Put Up or Shut Up, School Says

(CN) – After hundreds of lawsuits against public schools in which parents complained that schools did not prepare suitable individual plans for their kids, a school district has finally sued back. An Indiana school district claims it went more than the extra mile for the child, whose parents “failed to participate in the good faith interactive process” and “presented zero evidence” that they and their private allies had made their own program for the child.

     Mt. Vernon School Corp. sued the parents in Indianapolis Federal Court.
     The public school district claims it went above and beyond the requirements of the Individuals With Disabilities in Education (IDEA) Act, even after the defendant M. family had declined its services, after originally participating in the school’s plan and agreeing with it.
     Under the IDEA, school must develop an individually tailored education plan (IEP) for parents who demand one.
     Public schools can be required to pay for the cost of carrying out a child’s IEP, which in the case of severely disabled children can come to hundreds of thousands of dollars a year.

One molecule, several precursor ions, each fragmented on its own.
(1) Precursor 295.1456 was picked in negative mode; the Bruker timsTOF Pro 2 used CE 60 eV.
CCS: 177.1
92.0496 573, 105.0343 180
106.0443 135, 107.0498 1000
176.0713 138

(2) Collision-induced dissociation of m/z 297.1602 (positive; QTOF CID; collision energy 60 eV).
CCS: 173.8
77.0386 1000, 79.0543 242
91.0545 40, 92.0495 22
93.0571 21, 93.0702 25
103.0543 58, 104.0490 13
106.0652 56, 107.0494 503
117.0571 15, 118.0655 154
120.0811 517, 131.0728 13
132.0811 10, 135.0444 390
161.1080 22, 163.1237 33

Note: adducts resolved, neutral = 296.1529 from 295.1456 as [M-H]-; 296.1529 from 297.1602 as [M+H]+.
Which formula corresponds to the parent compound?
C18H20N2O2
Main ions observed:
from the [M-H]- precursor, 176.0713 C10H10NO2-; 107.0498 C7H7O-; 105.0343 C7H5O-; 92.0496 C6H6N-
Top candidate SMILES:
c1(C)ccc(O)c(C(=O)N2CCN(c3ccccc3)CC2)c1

Mt. Vernon claims, among other things, that the defendant parents, who requested “private placement,” demanded, and received a due process hearing.
     “At the due process hearing, the defendants presented zero evidence of a program tailored to meet the individual needs of [the child] A.M.,” according to the complaint.
     Mt. Vernon says that the only witness who appeared at the hearing for the private placement service “indicated that:
     “a) she did not feel comfortable speaking about A.M.’s needs;
     “b) that [the private placement service] had not met A.M. or evaluated him;
     “c) that [the private placement service] did not have an IEP developed for A.M. and
     “d) that there was not behavior plan or transition plan developed.
     “This clearly does not meet defendants’ burden of demonstrating the appropriateness of a program individualized for A.M,” the complaint states.
     Nonetheless, the Independent Hearing Officer ruled for the parents, and ordered the private provider to “devise an IEP” for the child, to be implemented by the private provider.
     Mt. Vernon appeals that ruling to the Federal Court. It claims, among other things, that the hearing officer abused her discretion by not allowing the school to even “ask relevant questions of the defendants.”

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